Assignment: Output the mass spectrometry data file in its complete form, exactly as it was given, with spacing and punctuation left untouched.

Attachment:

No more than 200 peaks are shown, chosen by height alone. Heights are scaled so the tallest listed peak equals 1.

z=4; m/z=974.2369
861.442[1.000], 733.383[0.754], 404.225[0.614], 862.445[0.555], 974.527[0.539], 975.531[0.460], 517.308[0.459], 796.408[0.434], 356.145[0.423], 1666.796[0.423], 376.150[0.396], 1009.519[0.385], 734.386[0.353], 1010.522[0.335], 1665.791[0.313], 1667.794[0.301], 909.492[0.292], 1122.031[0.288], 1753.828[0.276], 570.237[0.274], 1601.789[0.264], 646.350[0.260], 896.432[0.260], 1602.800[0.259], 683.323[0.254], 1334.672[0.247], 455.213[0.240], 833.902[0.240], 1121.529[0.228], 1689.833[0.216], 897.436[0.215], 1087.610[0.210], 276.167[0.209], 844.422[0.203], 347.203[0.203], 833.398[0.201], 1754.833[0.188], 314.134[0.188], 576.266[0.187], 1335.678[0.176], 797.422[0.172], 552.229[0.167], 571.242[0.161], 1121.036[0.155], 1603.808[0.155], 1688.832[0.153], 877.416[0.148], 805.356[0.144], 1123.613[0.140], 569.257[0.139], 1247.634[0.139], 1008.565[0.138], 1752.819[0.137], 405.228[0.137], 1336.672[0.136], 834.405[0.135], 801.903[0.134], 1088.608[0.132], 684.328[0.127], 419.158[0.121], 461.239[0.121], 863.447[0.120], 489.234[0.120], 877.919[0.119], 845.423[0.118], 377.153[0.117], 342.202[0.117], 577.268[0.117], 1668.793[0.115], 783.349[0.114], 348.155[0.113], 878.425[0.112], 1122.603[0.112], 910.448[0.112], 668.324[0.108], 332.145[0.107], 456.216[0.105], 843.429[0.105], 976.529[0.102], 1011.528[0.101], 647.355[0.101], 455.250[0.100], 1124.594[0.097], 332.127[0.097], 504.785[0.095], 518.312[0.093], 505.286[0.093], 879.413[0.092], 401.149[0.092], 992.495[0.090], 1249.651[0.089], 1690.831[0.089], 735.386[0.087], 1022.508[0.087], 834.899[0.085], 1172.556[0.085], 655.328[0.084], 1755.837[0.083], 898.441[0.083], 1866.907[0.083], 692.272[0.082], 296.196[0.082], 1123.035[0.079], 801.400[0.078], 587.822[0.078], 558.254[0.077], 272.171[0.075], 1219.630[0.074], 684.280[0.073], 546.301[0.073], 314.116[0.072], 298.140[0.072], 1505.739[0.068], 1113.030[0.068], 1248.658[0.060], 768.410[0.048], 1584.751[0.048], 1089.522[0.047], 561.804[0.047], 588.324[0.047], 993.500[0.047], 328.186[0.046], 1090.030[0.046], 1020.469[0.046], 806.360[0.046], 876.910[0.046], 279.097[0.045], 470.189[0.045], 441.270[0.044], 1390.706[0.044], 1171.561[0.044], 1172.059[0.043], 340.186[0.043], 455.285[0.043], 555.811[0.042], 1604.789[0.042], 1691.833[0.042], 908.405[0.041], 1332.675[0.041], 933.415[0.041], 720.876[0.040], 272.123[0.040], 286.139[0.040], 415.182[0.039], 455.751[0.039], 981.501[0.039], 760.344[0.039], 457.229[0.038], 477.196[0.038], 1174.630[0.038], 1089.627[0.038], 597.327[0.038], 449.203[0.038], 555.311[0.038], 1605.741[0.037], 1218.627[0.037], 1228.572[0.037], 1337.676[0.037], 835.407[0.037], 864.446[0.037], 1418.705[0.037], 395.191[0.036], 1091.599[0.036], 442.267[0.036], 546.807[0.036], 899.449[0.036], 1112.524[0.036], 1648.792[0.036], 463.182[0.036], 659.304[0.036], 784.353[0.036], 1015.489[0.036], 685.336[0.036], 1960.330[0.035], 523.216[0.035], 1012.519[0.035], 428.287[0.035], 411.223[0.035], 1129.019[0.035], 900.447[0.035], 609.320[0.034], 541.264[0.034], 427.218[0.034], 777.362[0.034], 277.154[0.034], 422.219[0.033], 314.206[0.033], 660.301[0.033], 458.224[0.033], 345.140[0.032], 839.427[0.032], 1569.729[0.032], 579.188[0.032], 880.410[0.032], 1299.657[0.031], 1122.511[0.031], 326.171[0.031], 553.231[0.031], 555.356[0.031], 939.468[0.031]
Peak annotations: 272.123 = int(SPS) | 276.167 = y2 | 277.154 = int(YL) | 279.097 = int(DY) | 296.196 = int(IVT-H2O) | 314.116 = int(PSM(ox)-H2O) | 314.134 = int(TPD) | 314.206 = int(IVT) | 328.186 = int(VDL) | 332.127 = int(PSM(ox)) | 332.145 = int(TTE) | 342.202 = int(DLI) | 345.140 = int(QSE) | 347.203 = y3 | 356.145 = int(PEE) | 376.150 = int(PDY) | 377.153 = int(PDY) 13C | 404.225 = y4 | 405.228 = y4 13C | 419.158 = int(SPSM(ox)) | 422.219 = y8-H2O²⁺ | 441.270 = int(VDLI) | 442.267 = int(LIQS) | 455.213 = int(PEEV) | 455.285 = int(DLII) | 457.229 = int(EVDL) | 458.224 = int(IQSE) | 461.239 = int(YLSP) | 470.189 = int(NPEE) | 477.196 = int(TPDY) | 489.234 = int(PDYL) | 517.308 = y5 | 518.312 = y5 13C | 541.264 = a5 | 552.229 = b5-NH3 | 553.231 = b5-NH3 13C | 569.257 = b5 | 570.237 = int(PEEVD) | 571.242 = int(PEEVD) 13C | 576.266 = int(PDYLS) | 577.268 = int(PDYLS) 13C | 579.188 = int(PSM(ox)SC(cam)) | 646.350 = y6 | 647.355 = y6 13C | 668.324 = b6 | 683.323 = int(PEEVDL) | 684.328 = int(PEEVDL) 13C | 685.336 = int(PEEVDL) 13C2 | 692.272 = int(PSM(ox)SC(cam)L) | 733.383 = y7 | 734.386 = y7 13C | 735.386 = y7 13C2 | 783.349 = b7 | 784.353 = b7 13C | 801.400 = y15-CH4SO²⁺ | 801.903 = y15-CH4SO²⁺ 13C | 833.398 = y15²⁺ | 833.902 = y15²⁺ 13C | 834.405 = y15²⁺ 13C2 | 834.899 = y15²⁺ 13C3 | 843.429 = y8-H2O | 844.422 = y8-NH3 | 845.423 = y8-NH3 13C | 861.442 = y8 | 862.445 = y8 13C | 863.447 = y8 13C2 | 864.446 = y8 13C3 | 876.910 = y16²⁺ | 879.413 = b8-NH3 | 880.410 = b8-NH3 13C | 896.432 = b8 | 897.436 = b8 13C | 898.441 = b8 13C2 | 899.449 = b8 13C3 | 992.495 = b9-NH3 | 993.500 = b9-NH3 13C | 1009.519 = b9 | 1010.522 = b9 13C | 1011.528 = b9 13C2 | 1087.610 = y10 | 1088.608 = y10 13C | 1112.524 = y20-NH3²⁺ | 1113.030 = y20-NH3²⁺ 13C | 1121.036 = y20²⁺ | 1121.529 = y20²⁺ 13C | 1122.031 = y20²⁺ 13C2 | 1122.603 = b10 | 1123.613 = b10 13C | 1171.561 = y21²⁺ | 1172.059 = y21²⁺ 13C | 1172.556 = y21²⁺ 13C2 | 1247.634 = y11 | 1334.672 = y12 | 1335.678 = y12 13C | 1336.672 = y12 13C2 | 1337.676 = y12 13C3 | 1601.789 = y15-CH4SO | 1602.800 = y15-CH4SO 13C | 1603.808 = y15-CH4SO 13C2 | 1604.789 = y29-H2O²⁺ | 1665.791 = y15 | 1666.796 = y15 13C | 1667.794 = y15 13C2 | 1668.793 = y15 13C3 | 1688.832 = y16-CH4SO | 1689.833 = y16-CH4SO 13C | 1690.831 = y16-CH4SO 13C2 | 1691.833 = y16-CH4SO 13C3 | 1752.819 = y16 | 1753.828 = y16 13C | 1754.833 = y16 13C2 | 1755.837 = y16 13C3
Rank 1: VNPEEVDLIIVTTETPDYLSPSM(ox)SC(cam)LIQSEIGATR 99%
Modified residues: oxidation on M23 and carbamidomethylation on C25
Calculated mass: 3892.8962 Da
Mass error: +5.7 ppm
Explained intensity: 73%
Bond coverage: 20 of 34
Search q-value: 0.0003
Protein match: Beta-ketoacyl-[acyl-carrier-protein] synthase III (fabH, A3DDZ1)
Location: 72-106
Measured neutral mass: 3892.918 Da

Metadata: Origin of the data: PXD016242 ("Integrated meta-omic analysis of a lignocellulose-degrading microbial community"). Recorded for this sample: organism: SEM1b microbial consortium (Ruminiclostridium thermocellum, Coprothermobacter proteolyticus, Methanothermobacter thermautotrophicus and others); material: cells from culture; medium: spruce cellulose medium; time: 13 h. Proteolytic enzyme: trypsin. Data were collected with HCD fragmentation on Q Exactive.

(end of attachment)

No more than 200 peaks are shown, chosen by height alone. Heights are scaled so the tallest listed peak equals 1.

z=4; m/z=974.2369
861.442[1.000], 733.383[0.754], 404.225[0.614], 862.445[0.555], 974.527[0.539], 975.531[0.460], 517.308[0.459], 796.408[0.434], 356.145[0.423], 1666.796[0.423], 376.150[0.396], 1009.519[0.385], 734.386[0.353], 1010.522[0.335], 1665.791[0.313], 1667.794[0.301], 909.492[0.292], 1122.031[0.288], 1753.828[0.276], 570.237[0.274], 1601.789[0.264], 646.350[0.260], 896.432[0.260], 1602.800[0.259], 683.323[0.254], 1334.672[0.247], 455.213[0.240], 833.902[0.240], 1121.529[0.228], 1689.833[0.216], 897.436[0.215], 1087.610[0.210], 276.167[0.209], 844.422[0.203], 347.203[0.203], 833.398[0.201], 1754.833[0.188], 314.134[0.188], 576.266[0.187], 1335.678[0.176], 797.422[0.172], 552.229[0.167], 571.242[0.161], 1121.036[0.155], 1603.808[0.155], 1688.832[0.153], 877.416[0.148], 805.356[0.144], 1123.613[0.140], 569.257[0.139], 1247.634[0.139], 1008.565[0.138], 1752.819[0.137], 405.228[0.137], 1336.672[0.136], 834.405[0.135], 801.903[0.134], 1088.608[0.132], 684.328[0.127], 419.158[0.121], 461.239[0.121], 863.447[0.120], 489.234[0.120], 877.919[0.119], 845.423[0.118], 377.153[0.117], 342.202[0.117], 577.268[0.117], 1668.793[0.115], 783.349[0.114], 348.155[0.113], 878.425[0.112], 1122.603[0.112], 910.448[0.112], 668.324[0.108], 332.145[0.107], 456.216[0.105], 843.429[0.105], 976.529[0.102], 1011.528[0.101], 647.355[0.101], 455.250[0.100], 1124.594[0.097], 332.127[0.097], 504.785[0.095], 518.312[0.093], 505.286[0.093], 879.413[0.092], 401.149[0.092], 992.495[0.090], 1249.651[0.089], 1690.831[0.089], 735.386[0.087], 1022.508[0.087], 834.899[0.085], 1172.556[0.085], 655.328[0.084], 1755.837[0.083], 898.441[0.083], 1866.907[0.083], 692.272[0.082], 296.196[0.082], 1123.035[0.079], 801.400[0.078], 587.822[0.078], 558.254[0.077], 272.171[0.075], 1219.630[0.074], 684.280[0.073], 546.301[0.073], 314.116[0.072], 298.140[0.072], 1505.739[0.068], 1113.030[0.068], 1248.658[0.060], 768.410[0.048], 1584.751[0.048], 1089.522[0.047], 561.804[0.047], 588.324[0.047], 993.500[0.047], 328.186[0.046], 1090.030[0.046], 1020.469[0.046], 806.360[0.046], 876.910[0.046], 279.097[0.045], 470.189[0.045], 441.270[0.044], 1390.706[0.044], 1171.561[0.044], 1172.059[0.043], 340.186[0.043], 455.285[0.043], 555.811[0.042], 1604.789[0.042], 1691.833[0.042], 908.405[0.041], 1332.675[0.041], 933.415[0.041], 720.876[0.040], 272.123[0.040], 286.139[0.040], 415.182[0.039], 455.751[0.039], 981.501[0.039], 760.344[0.039], 457.229[0.038], 477.196[0.038], 1174.630[0.038], 1089.627[0.038], 597.327[0.038], 449.203[0.038], 555.311[0.038], 1605.741[0.037], 1218.627[0.037], 1228.572[0.037], 1337.676[0.037], 835.407[0.037], 864.446[0.037], 1418.705[0.037], 395.191[0.036], 1091.599[0.036], 442.267[0.036], 546.807[0.036], 899.449[0.036], 1112.524[0.036], 1648.792[0.036], 463.182[0.036], 659.304[0.036], 784.353[0.036], 1015.489[0.036], 685.336[0.036], 1960.330[0.035], 523.216[0.035], 1012.519[0.035], 428.287[0.035], 411.223[0.035], 1129.019[0.035], 900.447[0.035], 609.320[0.034], 541.264[0.034], 427.218[0.034], 777.362[0.034], 277.154[0.034], 422.219[0.033], 314.206[0.033], 660.301[0.033], 458.224[0.033], 345.140[0.032], 839.427[0.032], 1569.729[0.032], 579.188[0.032], 880.410[0.032], 1299.657[0.031], 1122.511[0.031], 326.171[0.031], 553.231[0.031], 555.356[0.031], 939.468[0.031]
Peak annotations: 272.123 = int(SPS) | 276.167 = y2 | 277.154 = int(YL) | 279.097 = int(DY) | 296.196 = int(IVT-H2O) | 314.116 = int(PSM(ox)-H2O) | 314.134 = int(TPD) | 314.206 = int(IVT) | 328.186 = int(VDL) | 332.127 = int(PSM(ox)) | 332.145 = int(TTE) | 342.202 = int(DLI) | 345.140 = int(QSE) | 347.203 = y3 | 356.145 = int(PEE) | 376.150 = int(PDY) | 377.153 = int(PDY) 13C | 404.225 = y4 | 405.228 = y4 13C | 419.158 = int(SPSM(ox)) | 422.219 = y8-H2O²⁺ | 441.270 = int(VDLI) | 442.267 = int(LIQS) | 455.213 = int(PEEV) | 455.285 = int(DLII) | 457.229 = int(EVDL) | 458.224 = int(IQSE) | 461.239 = int(YLSP) | 470.189 = int(NPEE) | 477.196 = int(TPDY) | 489.234 = int(PDYL) | 517.308 = y5 | 518.312 = y5 13C | 541.264 = a5 | 552.229 = b5-NH3 | 553.231 = b5-NH3 13C | 569.257 = b5 | 570.237 = int(PEEVD) | 571.242 = int(PEEVD) 13C | 576.266 = int(PDYLS) | 577.268 = int(PDYLS) 13C | 579.188 = int(PSM(ox)SC(cam)) | 646.350 = y6 | 647.355 = y6 13C | 668.324 = b6 | 683.323 = int(PEEVDL) | 684.328 = int(PEEVDL) 13C | 685.336 = int(PEEVDL) 13C2 | 692.272 = int(PSM(ox)SC(cam)L) | 733.383 = y7 | 734.386 = y7 13C | 735.386 = y7 13C2 | 783.349 = b7 | 784.353 = b7 13C | 801.400 = y15-CH4SO²⁺ | 801.903 = y15-CH4SO²⁺ 13C | 833.398 = y15²⁺ | 833.902 = y15²⁺ 13C | 834.405 = y15²⁺ 13C2 | 834.899 = y15²⁺ 13C3 | 843.429 = y8-H2O | 844.422 = y8-NH3 | 845.423 = y8-NH3 13C | 861.442 = y8 | 862.445 = y8 13C | 863.447 = y8 13C2 | 864.446 = y8 13C3 | 876.910 = y16²⁺ | 879.413 = b8-NH3 | 880.410 = b8-NH3 13C | 896.432 = b8 | 897.436 = b8 13C | 898.441 = b8 13C2 | 899.449 = b8 13C3 | 992.495 = b9-NH3 | 993.500 = b9-NH3 13C | 1009.519 = b9 | 1010.522 = b9 13C | 1011.528 = b9 13C2 | 1087.610 = y10 | 1088.608 = y10 13C | 1112.524 = y20-NH3²⁺ | 1113.030 = y20-NH3²⁺ 13C | 1121.036 = y20²⁺ | 1121.529 = y20²⁺ 13C | 1122.031 = y20²⁺ 13C2 | 1122.603 = b10 | 1123.613 = b10 13C | 1171.561 = y21²⁺ | 1172.059 = y21²⁺ 13C | 1172.556 = y21²⁺ 13C2 | 1247.634 = y11 | 1334.672 = y12 | 1335.678 = y12 13C | 1336.672 = y12 13C2 | 1337.676 = y12 13C3 | 1601.789 = y15-CH4SO | 1602.800 = y15-CH4SO 13C | 1603.808 = y15-CH4SO 13C2 | 1604.789 = y29-H2O²⁺ | 1665.791 = y15 | 1666.796 = y15 13C | 1667.794 = y15 13C2 | 1668.793 = y15 13C3 | 1688.832 = y16-CH4SO | 1689.833 = y16-CH4SO 13C | 1690.831 = y16-CH4SO 13C2 | 1691.833 = y16-CH4SO 13C3 | 1752.819 = y16 | 1753.828 = y16 13C | 1754.833 = y16 13C2 | 1755.837 = y16 13C3
Rank 1: VNPEEVDLIIVTTETPDYLSPSM(ox)SC(cam)LIQSEIGATR 99%
Modified residues: oxidation on M23 and carbamidomethylation on C25
Calculated mass: 3892.8962 Da
Mass error: +5.7 ppm
Explained intensity: 73%
Bond coverage: 20 of 34
Search q-value: 0.0003
Protein match: Beta-ketoacyl-[acyl-carrier-protein] synthase III (fabH, A3DDZ1)
Location: 72-106
Measured neutral mass: 3892.918 Da

Metadata: Origin of the data: PXD016242 ("Integrated meta-omic analysis of a lignocellulose-degrading microbial community"). Recorded for this sample: organism: SEM1b microbial consortium (Ruminiclostridium thermocellum, Coprothermobacter proteolyticus, Methanothermobacter thermautotrophicus and others); material: cells from culture; medium: spruce cellulose medium; time: 13 h. Proteolytic enzyme: trypsin. Data were collected with HCD fragmentation on Q Exactive.